When George Washington died in 1799, towns throughout the country commemorated the event with solemn processions featuring empty coffins. In contrast, after Abraham Lincoln's death in 1865, his body was transported around the North and displayed for more than two weeks, for by then corpses could be autopsied, drained of their blood, and beautified for the benefit of mourners. This absorbing book explores the changing attitudes toward death and the dead in northern Protestant communities during the nineteenth century. Gary Laderman offers insights into the construction of an "American way of death," illuminating the central role of the Civil War and tracing the birth of the funeral industry in the decades following the war.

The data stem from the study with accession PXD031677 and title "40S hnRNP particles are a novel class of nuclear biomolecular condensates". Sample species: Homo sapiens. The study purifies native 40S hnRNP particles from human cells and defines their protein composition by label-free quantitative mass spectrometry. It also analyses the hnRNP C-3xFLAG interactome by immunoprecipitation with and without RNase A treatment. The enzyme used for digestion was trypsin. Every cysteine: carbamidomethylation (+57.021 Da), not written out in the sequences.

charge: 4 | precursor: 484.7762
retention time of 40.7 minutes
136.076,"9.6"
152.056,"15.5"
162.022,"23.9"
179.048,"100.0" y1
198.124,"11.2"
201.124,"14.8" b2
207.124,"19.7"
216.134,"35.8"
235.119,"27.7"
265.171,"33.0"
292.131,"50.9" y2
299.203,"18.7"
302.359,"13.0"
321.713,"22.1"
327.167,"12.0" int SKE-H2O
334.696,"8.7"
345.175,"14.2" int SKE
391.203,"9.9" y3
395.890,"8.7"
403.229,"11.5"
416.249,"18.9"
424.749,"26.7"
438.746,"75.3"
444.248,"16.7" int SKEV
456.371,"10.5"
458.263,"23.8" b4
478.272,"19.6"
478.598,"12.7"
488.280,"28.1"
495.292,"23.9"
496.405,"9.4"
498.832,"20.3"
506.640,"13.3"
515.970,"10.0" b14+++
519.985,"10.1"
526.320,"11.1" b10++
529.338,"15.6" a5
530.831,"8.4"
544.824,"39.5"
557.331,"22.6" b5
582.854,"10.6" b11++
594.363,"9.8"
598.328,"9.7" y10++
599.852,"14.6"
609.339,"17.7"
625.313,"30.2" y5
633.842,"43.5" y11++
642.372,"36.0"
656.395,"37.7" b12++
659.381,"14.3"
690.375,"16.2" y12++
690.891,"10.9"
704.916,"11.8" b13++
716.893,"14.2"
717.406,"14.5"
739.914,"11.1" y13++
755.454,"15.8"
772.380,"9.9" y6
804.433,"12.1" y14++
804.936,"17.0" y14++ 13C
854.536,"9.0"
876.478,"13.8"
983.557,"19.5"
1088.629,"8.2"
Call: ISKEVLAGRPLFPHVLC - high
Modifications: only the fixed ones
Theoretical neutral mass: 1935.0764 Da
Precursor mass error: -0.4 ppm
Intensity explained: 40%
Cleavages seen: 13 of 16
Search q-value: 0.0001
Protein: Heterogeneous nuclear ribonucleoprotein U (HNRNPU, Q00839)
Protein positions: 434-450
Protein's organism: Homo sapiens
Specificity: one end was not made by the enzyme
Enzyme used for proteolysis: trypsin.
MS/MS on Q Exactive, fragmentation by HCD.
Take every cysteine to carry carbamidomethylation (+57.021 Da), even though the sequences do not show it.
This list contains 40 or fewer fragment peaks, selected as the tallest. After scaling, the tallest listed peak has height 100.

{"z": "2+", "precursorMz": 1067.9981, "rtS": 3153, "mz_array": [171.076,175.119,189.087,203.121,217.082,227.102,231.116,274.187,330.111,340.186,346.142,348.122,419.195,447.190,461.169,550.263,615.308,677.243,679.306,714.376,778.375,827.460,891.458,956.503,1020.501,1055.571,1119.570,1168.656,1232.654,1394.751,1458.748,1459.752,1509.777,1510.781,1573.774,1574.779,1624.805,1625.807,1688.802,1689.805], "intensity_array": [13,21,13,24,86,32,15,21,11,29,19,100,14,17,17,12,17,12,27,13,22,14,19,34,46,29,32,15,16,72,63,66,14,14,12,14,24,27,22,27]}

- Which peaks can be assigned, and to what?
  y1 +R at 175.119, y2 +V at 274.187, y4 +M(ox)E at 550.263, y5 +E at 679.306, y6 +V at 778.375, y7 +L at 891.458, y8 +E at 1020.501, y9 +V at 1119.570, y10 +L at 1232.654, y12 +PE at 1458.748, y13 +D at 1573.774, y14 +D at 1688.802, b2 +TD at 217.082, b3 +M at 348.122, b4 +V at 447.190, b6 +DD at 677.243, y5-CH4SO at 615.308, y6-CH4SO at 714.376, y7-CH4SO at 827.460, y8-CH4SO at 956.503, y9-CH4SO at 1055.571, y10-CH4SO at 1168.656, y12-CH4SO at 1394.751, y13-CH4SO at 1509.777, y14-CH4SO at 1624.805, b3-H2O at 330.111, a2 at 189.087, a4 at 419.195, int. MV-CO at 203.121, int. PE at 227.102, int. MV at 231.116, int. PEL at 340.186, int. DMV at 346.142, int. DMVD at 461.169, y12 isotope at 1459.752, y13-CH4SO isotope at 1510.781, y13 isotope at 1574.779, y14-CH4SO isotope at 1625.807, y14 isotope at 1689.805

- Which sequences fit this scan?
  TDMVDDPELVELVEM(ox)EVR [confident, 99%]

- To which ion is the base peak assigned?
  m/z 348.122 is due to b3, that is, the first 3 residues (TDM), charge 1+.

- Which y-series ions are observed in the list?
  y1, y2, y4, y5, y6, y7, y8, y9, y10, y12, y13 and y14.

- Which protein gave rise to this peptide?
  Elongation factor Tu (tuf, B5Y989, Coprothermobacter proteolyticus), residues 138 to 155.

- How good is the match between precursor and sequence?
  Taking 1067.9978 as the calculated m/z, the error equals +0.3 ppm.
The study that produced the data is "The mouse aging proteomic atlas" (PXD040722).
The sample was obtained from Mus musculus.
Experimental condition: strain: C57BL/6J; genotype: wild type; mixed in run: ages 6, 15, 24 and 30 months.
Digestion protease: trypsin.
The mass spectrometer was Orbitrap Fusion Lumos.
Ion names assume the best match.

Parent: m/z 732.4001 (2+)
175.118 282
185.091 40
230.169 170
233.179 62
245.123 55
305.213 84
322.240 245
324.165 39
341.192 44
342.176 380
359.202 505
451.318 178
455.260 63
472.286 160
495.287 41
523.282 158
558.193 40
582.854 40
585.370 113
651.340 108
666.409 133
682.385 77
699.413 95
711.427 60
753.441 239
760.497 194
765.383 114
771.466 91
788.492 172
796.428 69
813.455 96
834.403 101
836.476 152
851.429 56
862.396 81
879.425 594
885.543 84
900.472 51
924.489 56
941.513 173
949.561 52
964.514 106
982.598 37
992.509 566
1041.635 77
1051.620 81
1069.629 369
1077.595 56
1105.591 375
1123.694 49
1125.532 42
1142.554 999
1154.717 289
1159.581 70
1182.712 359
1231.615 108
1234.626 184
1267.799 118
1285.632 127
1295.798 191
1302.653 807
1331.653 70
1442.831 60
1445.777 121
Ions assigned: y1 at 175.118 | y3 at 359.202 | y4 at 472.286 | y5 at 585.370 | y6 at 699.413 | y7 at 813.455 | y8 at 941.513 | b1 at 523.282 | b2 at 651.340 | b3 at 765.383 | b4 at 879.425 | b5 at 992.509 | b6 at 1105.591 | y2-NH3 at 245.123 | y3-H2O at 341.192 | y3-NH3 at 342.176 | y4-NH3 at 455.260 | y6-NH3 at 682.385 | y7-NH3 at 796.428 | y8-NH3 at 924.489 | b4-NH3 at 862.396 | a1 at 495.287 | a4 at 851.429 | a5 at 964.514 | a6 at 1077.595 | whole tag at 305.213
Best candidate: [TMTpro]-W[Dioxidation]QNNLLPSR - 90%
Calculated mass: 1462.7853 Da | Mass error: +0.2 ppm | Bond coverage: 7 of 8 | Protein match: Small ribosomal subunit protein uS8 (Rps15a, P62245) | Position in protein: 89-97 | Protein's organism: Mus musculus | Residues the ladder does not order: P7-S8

Drawing on medical histories, religious documents, personal diaries and letters, literature, painting, and photography, Laderman examines the cultural transformations that led to nationally organized death specialists, the practice of embalming, and the commodification of the corpse. These cultural changes included the development of liberal theology, which provided more spiritual views of heaven and the afterlife; the concern for health, which turned those who managed death toward more scientific treatment of bodies; and growing sentimentalism, which produced an increased desire to gaze upon the corpse or to take and keep death photographs. In particular Laderman focuses on the transforming effect of the Civil War, which presented so many Americans with dead relatives who needed to be recovered, viewed, and given a "proper burial."